"org.python.core.PyObject.object___findattr__(String)","2.7491088","1397.911 ms","6655.189 ms","976144"
"org.python.core.PyType.lookup(String)","1.7592899","894.592 ms","5180.861 ms","1693183"
"org.python.core.PyType.lookup_where(String, org.python.core.PyObject[])","1.6819717","855.276 ms","4306.611 ms","1702296"
"org.python.core.PyObject.__getattr__(String)","1.5009181","763.211 ms","9284.117 ms","1228640"
"org.python.core.PyStringMap.__finditem__(String)","1.4666681","745.795 ms","745.795 ms","2114545"
"org.python.core.PySequence.<init>(org.python.core.PyType)","1.3575838","690.326 ms","1522.962 ms","840393"
"org.python.core.PyFrame.getlocal(int)","1.3472611","685.077 ms","685.077 ms","3150368"
"org.python.modules.sre.SRE_STATE.SRE_MATCH(int[], int, int)","1.2096357","615.095 ms","1305.284 ms","401248"
"org.python.core.PyObject.<init>(org.python.core.PyType)","1.1715233","595.715 ms","595.715 ms","2388936"
"org.python.core.PyMethodDescr.method_descriptor___get__(org.python.core.PyObject, org.python.core.PyObject)","1.0598332","538.921 ms","2489.703 ms","495366"

It doesn't look at this stage that further optimisations to the SRE_STATE/indexed ops would buy much improvement in the overall execution time.

Cheers
Indra



On 8 March 2014 21:21, Indra Talip <[hidden email]> wrote:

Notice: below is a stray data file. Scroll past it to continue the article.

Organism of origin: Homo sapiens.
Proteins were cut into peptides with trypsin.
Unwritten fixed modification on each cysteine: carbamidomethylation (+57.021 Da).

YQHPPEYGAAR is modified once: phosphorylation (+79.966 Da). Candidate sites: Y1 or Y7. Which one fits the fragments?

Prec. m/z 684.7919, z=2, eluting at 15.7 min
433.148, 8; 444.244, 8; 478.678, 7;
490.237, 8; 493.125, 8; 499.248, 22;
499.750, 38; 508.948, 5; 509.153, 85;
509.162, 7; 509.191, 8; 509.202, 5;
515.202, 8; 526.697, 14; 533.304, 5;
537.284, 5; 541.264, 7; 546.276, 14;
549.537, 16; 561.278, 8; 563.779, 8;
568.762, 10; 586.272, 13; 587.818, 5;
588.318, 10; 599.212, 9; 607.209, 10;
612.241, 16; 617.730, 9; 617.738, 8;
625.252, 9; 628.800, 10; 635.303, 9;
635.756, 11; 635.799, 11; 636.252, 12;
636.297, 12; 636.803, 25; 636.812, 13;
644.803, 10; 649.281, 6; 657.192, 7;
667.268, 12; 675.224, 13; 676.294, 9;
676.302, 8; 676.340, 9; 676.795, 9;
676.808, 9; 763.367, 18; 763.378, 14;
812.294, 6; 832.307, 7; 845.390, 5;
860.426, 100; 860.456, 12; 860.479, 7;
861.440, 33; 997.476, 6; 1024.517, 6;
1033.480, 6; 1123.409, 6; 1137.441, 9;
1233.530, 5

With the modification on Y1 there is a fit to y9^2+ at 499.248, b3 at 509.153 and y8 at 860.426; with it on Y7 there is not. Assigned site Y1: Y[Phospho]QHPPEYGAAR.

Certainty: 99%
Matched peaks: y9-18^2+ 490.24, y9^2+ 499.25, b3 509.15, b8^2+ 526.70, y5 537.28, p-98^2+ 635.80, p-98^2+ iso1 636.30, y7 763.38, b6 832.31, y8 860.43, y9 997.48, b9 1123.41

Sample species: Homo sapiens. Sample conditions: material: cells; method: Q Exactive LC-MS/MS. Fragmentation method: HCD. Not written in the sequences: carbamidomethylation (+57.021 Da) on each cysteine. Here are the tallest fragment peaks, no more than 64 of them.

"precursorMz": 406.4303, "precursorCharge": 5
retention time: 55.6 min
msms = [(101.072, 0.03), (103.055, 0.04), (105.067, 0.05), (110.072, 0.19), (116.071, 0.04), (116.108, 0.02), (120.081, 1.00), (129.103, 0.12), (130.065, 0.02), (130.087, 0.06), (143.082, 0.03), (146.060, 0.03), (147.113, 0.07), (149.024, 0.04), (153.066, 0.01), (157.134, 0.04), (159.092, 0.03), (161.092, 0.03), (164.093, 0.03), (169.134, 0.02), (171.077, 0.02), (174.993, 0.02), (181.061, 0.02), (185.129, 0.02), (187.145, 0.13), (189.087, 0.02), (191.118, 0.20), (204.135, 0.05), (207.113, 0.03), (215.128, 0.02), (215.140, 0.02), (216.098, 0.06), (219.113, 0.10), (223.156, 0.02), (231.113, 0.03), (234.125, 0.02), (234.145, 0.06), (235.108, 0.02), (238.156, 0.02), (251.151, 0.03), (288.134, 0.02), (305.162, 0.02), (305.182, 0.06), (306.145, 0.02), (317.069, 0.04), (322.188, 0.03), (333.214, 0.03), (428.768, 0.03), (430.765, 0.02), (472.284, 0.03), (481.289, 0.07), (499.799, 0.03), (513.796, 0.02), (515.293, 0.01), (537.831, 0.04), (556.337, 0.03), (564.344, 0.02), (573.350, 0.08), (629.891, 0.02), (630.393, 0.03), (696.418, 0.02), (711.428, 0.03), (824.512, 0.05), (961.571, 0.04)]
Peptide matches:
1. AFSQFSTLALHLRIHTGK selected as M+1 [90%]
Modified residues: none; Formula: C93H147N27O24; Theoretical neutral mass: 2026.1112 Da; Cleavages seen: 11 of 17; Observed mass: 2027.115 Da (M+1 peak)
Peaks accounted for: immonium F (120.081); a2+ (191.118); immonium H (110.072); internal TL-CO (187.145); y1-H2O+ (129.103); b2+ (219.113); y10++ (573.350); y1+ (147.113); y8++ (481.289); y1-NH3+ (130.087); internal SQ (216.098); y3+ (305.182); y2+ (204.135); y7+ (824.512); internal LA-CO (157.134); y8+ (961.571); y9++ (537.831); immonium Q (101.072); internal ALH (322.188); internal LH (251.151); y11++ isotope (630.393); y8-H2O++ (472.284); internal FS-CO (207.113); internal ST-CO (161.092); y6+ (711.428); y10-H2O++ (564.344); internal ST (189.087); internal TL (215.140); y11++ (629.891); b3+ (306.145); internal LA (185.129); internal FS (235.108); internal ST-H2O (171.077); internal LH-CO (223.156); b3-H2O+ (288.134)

Jim,
Thanks for the feedback. The attached patch moves the memoization to SRE_STATE using a guava com.google.common.cache.Cache with WeakReference keys.

It appears to have similar performance characteristics for the simple test case .
> JYTHONPATH=beautifulsoup4-4.3.2/ dist/bin/jython beautifulsoup.py 
6.15499997139

If that looks alright I'll push it up to the bug tracker. One question I have is whether to make the concurrencyLevel configurable and if so what's the best way to do so? Is there a standard mechanism for looking up these sorts of configuration items in jython?

Regarding the performance of getting code points from the underlying UTF-16 string it looks like that will be built into Java 8 (http://bugs.java.com/bugdatabase/view_bug.do?bug_id=8012665).

Cheers
Indra


On 8 March 2014 17:26, Jim Baker <[hidden email]> wrote:
Indra,

Thanks for your analysis and patch! It's quite interesting, I was discussing today this very issue with a colleague as a known performance issue in Jython. Incidentally Nicholas Riley also mentioned in a comment on that thread (http://sourceforge.net/p/jython/mailman/message/23906076/) that he saw on his work on Joni the same overhead of converting to codepoints (from the underlying UTF-16), so it looks like we just didn't go far enough in looking at this issue nearly 5 years ago.

Memoization is certainly the right approach with how SRE is currently implemented. Instead of doing it in PyUnicode, I would think it makes sense to apply the memoization approach in SRE instead, at the cost of somewhat greater complexity.

One more thing to consider: toCodePoints is really only necessary for unicode objects that have any codepoints not in the basic plane. So we could avoid this construction. Even more radically, we could also probably avoid it in general if we moved away from indexed ops in SRE and just used a next/prev approach.

Thanks again, this is great stuff!

- Jim



On Fri, Mar 7, 2014 at 9:56 PM, Indra Talip <[hidden email]> wrote:
G'day,
While looking into using BeautifulSoup with Jython I found that it is exceedingly slow. I came across the following thread from Nov 2009 http://sourceforge.net/p/jython/mailman/message/23893421/ which also documented the issue with speed.